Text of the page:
This time of year, it is not uncommon for hikers to encounter three of our most common and charismatic local snakes — the garter snake, the gopher snake and, of course, the northern pacific rattlesnake. Like us, these snakes avoid the hottest days of summer and seem to enjoy this magical time when summer slides into fall. Because trails and roads in our open space areas are now rimmed with dry grass and other senescent vegetation, snakes are even easier to spot than during the more verdant days of spring and early summer.
Snakes are among that class of creatures (along with spiders, bats, and sharks) that provoke fear and loathing among a good portion of the human population. From Adam and Eve to Harry Potter, snakes have been dreaded and demonized, portrayed as treacherous and even vindictive. While it is certainly true that some venomous snakes can deliver a nasty and potentially fatal bite, lumping all snakes into the category of killer blinds us to their many mind-blowing talents and the beneficial role they play in our local ecosystem.
Snakes evolved from lizards some 200 million years ago. Although there are some legless lizards today, there are no legged snakes! Some more primitive snakes — like pythons and boas — still have vestigial hind legs. Romantically referred to as “anal spurs,” these tiny clawed limbs are used by some species to hold onto their chosen one during mating. All snakes lack eyelids and therefore never blink. Rather, their eyes are covered by a transparent membrane called a brille. When snakes shed their skin, the brille is shed with it. As any pet snake owner will tell you, the brille becomes cloudy just before molting, giving us a clue about what is about to happen. Unlike lizards, who tend to shed their skin in patches, snakes gracefully leave behind a mostly intact tubular marvel, often at the entrance to their burrow.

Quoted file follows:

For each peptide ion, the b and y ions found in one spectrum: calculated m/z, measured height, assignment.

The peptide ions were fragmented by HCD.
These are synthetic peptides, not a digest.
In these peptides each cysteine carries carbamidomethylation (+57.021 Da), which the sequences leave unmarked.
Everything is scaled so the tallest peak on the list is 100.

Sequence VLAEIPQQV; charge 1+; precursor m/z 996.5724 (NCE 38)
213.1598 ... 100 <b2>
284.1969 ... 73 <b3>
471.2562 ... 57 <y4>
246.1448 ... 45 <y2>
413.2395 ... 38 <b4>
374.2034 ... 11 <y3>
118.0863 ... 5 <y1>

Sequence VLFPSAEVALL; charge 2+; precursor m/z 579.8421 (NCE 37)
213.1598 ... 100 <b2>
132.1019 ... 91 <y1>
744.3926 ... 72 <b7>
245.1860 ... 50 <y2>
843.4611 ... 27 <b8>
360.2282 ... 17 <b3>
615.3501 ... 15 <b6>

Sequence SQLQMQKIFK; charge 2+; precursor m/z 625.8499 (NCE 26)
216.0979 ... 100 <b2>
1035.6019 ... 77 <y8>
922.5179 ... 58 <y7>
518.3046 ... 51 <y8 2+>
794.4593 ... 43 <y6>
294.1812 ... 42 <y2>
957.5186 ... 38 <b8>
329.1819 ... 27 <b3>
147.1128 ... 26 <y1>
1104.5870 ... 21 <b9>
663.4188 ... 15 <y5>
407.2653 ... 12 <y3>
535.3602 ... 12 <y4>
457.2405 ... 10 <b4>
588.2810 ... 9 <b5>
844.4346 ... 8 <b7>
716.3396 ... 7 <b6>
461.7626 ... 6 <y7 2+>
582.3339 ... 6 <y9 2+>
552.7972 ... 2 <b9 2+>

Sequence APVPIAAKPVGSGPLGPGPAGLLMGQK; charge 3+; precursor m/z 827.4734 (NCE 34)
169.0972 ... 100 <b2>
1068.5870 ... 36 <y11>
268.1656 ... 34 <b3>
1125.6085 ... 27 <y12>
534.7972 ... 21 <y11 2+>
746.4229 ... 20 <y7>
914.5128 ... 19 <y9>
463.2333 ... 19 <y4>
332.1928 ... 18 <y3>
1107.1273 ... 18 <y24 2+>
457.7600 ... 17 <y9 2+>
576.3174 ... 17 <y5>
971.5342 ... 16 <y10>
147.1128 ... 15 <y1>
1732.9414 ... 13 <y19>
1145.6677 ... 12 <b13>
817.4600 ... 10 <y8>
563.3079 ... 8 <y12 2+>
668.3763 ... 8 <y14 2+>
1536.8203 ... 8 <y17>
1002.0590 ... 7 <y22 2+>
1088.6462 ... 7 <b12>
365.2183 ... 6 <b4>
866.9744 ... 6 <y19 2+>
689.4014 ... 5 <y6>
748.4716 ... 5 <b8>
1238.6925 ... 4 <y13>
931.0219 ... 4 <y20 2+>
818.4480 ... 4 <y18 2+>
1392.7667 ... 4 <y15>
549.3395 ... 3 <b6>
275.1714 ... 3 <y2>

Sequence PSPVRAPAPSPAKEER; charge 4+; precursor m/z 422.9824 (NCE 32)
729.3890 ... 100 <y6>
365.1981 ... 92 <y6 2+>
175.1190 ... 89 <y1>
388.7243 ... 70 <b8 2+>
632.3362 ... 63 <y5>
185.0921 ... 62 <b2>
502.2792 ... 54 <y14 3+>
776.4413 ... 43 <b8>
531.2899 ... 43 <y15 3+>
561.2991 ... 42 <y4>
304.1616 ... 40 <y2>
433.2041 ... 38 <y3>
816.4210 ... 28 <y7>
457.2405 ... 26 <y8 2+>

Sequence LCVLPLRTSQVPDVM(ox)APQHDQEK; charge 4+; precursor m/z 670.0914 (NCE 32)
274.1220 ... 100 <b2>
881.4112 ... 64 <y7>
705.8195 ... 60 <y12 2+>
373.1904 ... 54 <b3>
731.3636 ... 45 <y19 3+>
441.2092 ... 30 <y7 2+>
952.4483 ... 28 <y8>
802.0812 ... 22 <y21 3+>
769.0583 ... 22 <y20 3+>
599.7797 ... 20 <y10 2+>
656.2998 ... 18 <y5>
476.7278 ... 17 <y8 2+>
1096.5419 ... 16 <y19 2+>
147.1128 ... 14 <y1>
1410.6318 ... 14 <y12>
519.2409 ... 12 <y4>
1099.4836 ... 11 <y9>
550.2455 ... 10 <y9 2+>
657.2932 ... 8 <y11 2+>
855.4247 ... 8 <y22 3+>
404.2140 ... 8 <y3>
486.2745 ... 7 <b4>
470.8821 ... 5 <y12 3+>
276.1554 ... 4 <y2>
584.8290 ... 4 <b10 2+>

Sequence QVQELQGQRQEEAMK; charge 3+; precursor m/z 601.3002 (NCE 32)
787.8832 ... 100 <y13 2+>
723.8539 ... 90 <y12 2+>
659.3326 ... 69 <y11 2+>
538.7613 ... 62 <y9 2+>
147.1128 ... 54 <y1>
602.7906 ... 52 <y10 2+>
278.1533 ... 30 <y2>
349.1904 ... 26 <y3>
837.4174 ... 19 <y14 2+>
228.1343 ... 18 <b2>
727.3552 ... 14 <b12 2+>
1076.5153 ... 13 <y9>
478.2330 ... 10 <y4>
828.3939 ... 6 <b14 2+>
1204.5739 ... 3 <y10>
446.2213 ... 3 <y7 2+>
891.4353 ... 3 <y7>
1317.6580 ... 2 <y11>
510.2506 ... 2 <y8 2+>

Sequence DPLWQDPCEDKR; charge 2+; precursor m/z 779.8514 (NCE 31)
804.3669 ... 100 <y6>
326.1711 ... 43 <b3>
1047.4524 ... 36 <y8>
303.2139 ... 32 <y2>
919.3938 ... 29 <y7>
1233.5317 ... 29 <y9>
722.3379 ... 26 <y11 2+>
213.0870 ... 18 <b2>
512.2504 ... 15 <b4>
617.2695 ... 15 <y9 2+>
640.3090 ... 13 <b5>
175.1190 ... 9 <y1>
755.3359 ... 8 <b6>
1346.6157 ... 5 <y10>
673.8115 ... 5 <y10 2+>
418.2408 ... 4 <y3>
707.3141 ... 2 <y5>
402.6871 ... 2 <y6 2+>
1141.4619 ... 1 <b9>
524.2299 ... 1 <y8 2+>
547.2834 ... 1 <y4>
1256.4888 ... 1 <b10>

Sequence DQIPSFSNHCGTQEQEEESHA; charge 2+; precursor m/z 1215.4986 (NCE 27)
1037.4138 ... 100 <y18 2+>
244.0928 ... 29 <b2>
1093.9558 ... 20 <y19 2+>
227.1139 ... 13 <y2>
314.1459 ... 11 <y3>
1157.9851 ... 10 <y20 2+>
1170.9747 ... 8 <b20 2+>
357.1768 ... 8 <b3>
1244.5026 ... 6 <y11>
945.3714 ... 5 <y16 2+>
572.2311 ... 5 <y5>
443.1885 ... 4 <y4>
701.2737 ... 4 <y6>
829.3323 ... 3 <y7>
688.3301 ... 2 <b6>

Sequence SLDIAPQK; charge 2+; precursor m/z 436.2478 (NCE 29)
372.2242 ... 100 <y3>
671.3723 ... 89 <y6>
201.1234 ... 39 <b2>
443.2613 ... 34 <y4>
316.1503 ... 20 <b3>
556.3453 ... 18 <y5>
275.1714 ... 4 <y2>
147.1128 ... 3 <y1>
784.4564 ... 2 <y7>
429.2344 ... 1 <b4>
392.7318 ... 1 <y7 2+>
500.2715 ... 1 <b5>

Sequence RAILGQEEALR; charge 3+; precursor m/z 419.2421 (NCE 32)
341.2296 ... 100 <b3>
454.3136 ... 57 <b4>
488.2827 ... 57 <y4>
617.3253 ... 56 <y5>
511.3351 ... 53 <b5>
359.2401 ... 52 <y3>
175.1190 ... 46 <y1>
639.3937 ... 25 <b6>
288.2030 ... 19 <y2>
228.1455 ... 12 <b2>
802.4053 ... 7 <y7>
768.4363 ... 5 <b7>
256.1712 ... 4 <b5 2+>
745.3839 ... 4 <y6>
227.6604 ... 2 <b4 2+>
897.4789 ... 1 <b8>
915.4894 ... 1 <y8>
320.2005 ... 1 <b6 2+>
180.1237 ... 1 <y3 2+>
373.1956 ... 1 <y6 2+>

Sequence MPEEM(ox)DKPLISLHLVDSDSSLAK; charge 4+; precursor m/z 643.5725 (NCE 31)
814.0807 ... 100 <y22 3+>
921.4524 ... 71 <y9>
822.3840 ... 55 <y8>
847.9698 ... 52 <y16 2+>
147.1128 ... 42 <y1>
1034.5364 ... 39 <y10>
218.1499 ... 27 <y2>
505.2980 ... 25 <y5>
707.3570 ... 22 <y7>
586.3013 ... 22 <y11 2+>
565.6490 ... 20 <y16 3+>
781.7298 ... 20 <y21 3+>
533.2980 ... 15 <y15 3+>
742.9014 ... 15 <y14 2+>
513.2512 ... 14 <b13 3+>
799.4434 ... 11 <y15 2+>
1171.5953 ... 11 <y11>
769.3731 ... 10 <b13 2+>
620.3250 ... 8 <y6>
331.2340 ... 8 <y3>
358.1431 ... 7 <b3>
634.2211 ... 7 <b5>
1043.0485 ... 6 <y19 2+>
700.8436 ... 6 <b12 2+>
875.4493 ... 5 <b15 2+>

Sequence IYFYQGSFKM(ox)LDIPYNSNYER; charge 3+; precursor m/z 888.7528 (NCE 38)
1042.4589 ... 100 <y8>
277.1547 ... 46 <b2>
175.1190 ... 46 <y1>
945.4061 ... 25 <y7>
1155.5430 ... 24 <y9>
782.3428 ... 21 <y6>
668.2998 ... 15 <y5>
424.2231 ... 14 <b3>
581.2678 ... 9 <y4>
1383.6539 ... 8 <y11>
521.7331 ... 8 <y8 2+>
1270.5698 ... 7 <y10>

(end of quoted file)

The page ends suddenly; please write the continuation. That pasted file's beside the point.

Of the 33 native snake species in California, at least a third occur in Sonoma County. Some we rarely see either because they are nocturnal, or very small, or spend most of their time hanging out underground. Garter snakes, gopher snakes and rattlesnakes, however, are encountered relatively frequently, although identifying them can be difficult because of the great variation in their coloring and the fact that they have tendency to mimic one another.
The garter snake
The garter snake (genus: Thamnophis) is the most common snake in North America. Often erroneously dubbed the “garden snake,” this ubiquitous serpent is named for its resemblance to the striped garters once worn by men to hold up their stockings or sleeves. The garter snake is the only type of snake on the continent that lives as far north as Alaska. Relatively well-adapted to cool climates, most garter snakes are excellent swimmers and hibernate in large dens, which makes them susceptible to collection for the pet trade. Garter snakes are not dangerous to humans, as long as you don’t mind being smeared with foul-smelling slime. When threatened, garter snakes release a stinky bad-tasting musk and spread it across their skin by writhing. This strategy, designed to make themselves distasteful to predators such fox and coyote, causes curious humans to go running for hand sanitizer. Like the northern pacific rattlesnake, garter snake young are born not in eggs but directly from the mother’s body, a type of live birth known as ovoviviparous (the young are nourished in an egg sac retained in the mother’s body). In cooler climates, the longer mom keeps those eggs inside her body, the more likely her young are to fully develop.